Samsung SCX-4500 Review


Key Specifications

  • Review Price: £195.17

Consider the following:

Laser printers –

a) are small, beige boxes that spew printed pages.

b) have lots of buttons at the front and insipid LCD displays with no proper tails on g, j, p, q or y.

c) can be made into all-in-ones by gluing scanners on top, sideways.

While all three of the preceding statements may be true of most laser all-in-ones, none are true of Samsung’s SCX-4500. It’s black with a blue LED display and has its scanner stuck on the right way round.

The jet-black body of the machine is composed of matt and high-gloss panels, so Samsung includes a polishing cloth to keep them that way. The top of the case is completely sheer, with nothing protruding from it. Halfway down the machine there’s a gap to let the printed pages out and at the bottom the spring-loaded paper tray pops out, when you press the only physical button on the SCX-4500.

The tray only takes 100 sheets, so you could be attending to its needs pretty regularly if it’s used in even a small office. You’ll also need to fit the clear plastic paper rest to the front of the machine, to catch the pages coming out. This is a shame, as it detracts from the all-black blockiness of the machine, but without it, all your pages end up on the floor.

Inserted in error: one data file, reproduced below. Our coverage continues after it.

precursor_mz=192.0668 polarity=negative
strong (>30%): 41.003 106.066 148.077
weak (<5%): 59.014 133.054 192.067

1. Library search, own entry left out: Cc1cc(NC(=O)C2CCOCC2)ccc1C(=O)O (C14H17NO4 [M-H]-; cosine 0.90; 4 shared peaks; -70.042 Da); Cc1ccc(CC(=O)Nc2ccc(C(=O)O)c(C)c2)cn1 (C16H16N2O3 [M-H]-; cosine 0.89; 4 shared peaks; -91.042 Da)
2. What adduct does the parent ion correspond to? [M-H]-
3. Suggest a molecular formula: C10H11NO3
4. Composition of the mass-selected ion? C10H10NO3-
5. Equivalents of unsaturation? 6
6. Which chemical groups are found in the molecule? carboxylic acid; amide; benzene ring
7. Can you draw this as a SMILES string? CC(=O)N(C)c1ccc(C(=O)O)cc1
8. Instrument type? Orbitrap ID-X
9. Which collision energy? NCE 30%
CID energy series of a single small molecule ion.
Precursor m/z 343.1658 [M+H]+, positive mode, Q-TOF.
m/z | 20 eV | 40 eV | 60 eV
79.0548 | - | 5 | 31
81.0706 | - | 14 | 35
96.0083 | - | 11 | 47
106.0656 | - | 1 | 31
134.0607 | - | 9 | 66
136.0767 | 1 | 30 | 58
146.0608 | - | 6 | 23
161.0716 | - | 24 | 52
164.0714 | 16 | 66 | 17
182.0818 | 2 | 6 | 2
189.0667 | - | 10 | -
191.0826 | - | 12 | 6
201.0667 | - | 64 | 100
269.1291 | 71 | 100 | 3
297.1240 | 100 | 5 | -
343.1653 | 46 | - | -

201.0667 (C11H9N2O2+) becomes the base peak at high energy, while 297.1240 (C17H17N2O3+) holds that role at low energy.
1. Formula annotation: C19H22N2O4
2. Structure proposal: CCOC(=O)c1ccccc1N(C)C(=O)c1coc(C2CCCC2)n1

All the controls are touch buttons and an array of 14 x 5 pinhead, blue LEDs provides most of the information, such as the number of copies selected and when you have the case open. There’s also a series of slightly incongruous, small, red icons, which show up when you do things like run out of paper or toner. As a final touch, the scanner light shines through a blue strip up the side of the flatbed lid, giving a sort of Knight Rider style light, moving back and forwards as a scan is made.

Fitting the combined drum and toner cartridge is very simple, once you’ve felt underneath the scanner section and pressed open a catch. The cartridge is surprisingly slim and simply lays into its bay, rather than having to be located and slide into position, as is often the case.

The scanner is sensibly portrait-oriented, so documents are placed on the glass with their long edges running front to back. The lid, which opens backwards, is therefore longer than normal and has a tendency to flop shut when you’re positioning a document. It could do with folding a little further back.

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